Edmonton mom credits Chinese treatment for helping her overcome infertility
Baby Sarah is growing fast. She eats carrots, squash, peas and bananas. She weighs 14 pounds. With auburn hair and bright grey eyes, she’s a miniature version of her mother.
“In school, I wasn’t the one saying ‘I want to be a teacher or a doctor,’ ” Dana Murphy says, tickling her eight-month-old daughter. “I wanted to be a mom. It was always the most important thing to me.”
Murphy’s motherhood dreams have been realized, despite the odds, and she firmly believes Chinese medicine deserves the credit.
The 35-year-old was diagnosed in her teens with polycystic ovary syndrome, a common endocrine disorder among women which can cause infertility and a host of other unfortunate symptoms, among them obesity, facial hair, thinning hair and acne.
Murphy knew PCOS would make it difficult, maybe even impossible, for her to have children. She and her husband, Chris, were up for the fertility challenges when they decided to become parents in 2008. Little did they know how frustrated they would get with conventional medicine, how desperate they would become.
“If someone said standing out in the street buck naked waving a rubber chicken over your head could get you pregnant, you’d do it,” she says.
Murphy took fertility meds at increasing dosages while waiting for a referral to Edmonton’s fertility clinic. The drug, Clomid, made her so emotional she dubbed it Clo-Mood. “You’d go from zero to explosion in a snap.”
After a year, Murphy was depressed and still not pregnant. That’s when she turned her sights to Eastern medicine.
“I was probably a bit of a basket case,” she says of the first day she walked into Cecil Horwitz’s clinic, Whole Family Health, in Edmonton’s Parkallen neighbourhood. Horwitz is a certified acupuncturist and Chinese herbalist who specializes in women’s reproductive health, including fertility enhancement.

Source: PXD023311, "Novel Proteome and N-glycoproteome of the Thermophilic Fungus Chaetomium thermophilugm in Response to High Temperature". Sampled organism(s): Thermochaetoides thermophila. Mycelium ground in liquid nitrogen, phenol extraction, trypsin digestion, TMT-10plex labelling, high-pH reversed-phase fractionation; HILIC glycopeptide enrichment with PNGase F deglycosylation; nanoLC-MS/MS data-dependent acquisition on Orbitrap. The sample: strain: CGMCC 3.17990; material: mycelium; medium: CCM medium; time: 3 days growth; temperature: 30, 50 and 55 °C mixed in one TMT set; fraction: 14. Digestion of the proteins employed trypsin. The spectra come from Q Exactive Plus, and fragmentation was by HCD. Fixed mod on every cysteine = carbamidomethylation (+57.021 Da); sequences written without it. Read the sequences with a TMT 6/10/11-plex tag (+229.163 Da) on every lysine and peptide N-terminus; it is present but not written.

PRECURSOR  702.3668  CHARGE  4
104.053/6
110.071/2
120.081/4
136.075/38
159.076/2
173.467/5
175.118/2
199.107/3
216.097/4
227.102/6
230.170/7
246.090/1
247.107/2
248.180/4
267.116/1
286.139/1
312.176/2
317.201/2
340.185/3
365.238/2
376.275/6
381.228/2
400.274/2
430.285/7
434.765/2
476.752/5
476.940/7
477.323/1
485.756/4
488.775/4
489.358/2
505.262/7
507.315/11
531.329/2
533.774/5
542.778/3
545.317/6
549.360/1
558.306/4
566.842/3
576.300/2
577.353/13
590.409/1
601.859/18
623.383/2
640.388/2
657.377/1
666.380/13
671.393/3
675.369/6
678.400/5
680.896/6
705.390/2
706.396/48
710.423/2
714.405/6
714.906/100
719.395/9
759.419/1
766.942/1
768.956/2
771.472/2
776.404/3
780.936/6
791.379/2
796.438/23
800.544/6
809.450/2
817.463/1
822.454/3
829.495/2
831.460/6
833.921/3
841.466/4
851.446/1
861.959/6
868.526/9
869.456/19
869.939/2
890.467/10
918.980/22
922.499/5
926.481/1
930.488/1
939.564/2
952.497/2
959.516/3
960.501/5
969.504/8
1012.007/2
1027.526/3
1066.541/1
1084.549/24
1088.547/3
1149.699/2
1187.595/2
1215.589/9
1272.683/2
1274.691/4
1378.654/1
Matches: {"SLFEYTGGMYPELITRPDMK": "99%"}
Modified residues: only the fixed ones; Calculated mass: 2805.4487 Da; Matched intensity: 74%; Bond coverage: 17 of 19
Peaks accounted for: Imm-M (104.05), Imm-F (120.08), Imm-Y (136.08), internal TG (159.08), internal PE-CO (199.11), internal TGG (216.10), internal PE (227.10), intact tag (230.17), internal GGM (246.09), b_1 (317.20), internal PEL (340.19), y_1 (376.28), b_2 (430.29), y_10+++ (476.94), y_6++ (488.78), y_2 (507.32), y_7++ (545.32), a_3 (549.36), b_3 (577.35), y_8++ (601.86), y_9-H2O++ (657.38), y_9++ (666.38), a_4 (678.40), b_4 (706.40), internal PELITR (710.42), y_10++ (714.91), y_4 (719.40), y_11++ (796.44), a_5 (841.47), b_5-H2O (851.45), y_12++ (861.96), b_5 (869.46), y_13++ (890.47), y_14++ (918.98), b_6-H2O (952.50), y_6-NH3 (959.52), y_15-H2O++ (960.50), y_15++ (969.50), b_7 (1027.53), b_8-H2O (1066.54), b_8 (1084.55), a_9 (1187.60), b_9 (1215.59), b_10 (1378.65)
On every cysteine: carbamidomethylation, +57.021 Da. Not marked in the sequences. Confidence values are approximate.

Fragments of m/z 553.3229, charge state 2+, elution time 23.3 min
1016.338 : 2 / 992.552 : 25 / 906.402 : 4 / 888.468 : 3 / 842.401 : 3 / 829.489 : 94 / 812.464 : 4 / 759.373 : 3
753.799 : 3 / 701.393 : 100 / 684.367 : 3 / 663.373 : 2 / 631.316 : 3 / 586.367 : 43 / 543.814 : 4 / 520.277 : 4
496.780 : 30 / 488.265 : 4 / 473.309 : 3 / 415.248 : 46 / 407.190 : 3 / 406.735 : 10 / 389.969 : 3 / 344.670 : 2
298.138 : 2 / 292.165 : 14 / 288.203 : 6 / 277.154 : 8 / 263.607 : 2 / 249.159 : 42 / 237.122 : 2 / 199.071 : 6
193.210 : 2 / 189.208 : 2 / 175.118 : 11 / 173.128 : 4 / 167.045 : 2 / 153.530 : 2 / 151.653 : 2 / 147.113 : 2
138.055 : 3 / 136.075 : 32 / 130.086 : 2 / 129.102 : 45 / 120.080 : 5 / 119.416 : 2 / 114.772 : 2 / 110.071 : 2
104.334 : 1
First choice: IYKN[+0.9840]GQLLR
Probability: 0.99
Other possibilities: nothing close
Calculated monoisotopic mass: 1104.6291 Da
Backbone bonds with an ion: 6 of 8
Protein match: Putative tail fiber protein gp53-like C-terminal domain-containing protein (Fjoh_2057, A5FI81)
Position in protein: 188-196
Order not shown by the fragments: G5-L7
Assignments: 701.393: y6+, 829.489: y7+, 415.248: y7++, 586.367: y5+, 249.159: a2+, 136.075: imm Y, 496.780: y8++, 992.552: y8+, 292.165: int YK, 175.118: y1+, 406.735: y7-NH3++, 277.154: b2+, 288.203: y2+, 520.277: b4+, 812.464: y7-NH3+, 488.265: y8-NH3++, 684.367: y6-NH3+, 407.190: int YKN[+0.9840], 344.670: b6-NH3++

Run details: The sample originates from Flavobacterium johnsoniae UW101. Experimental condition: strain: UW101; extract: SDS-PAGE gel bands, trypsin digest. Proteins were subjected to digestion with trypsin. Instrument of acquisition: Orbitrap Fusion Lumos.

“She had so many doors closed,” Horwitz recalls of Murphy when he first met her. “She needed encouragement. No does not mean no all the time.”
This week is Canadian Infertility Awareness Week, and Murphy and Horwitz want to get people talking about holistic reproductive therapies so other people trying for kids don’t give up hope. One in six Canadian couples of child-bearing age suffer from infertility, according to the Infertility Awareness Association of Canada.
“Fertility starts at home,” Horwitz says. “If you’re going to create life, the vessel within which you carry life has to be nourished. That means the mind and the body.”
Horwitz got Murphy started on acupuncture and a regimen of Chinese herbs, as well as moxibustion, in which sticks of ground mugwort are burned on a patient’s skin. Murphy struggled to convince her friends and family, even herself, that such treatments could improve her odds. “People were like, you’re gonna try what? They said, that’s bunk.”
In 2011, Murphy got into the Edmonton fertility clinic, and was pregnant after one intrauterine insemination. After a two-and-a-half years waiting, the news was surreal. She knows it’s Chinese medicine that optimized the environment for her to finally conceive. “There’s no doubt in my mind. If I hadn’t seen Cecil before and after, I wouldn’t be a mom today.”
“We were nourishing the soil before the seed was planted,” Horwitz said.
Think of Horwitz’s treatments as auxiliary health care, one that creates the ideal conditions for conception, be it natural or through assisted reproductive technology like IUI and in vitro fertilization.
Acupuncture is believed to boost a woman’s chances of getting pregnant significantly, which is why some fertility clinics in Canada offer acupuncture on site. And holistic centres like Vancouver’s Acubalance Wellness Clinic work with reproductive specialists to offers IVF support to couples.
In Murphy’s case, the treatments reduced her stress, regulated her insulin levels (a problem for PCOS sufferers), regulated her menstrual cycle and increased her uterine blood flow.
Chinese therapies can help improve male fertility, too, Horwitz says, and he recommend the couple both get treatment to give them the best chances.
Horwitz isn’t against conventional medicine. Rather, he sees the two as a team. “I need to have Western medicine on my side,” he says. “I will never go against what a doctor says.”
The therapies he practises see positive results again and again. “We have a 70 per cent success rate here at the clinic,” he says, clarifying that ‘success’ means a birth, and not just a pregnancy.
Sarah, who was born in September, offers one gummy smile, then a second one, as if she knows she’s the proof women stamped as infertile or subfertile can beat the odds.
“I hate using that word, infertile,” Horowitz says. “Until a doctor says, her tubes are blocked and she needs surgery, I’m a very hopeful person.”
Horwitz’s goal isn’t to score a bunch of new patients. His schedule is packed. What he wants to do is educate people about Chinese medicine so wannabe parents might consider it early in the game.
“We typically see people when they’re at the end of their rope. They come to us as a last resort, instead of a first resort.”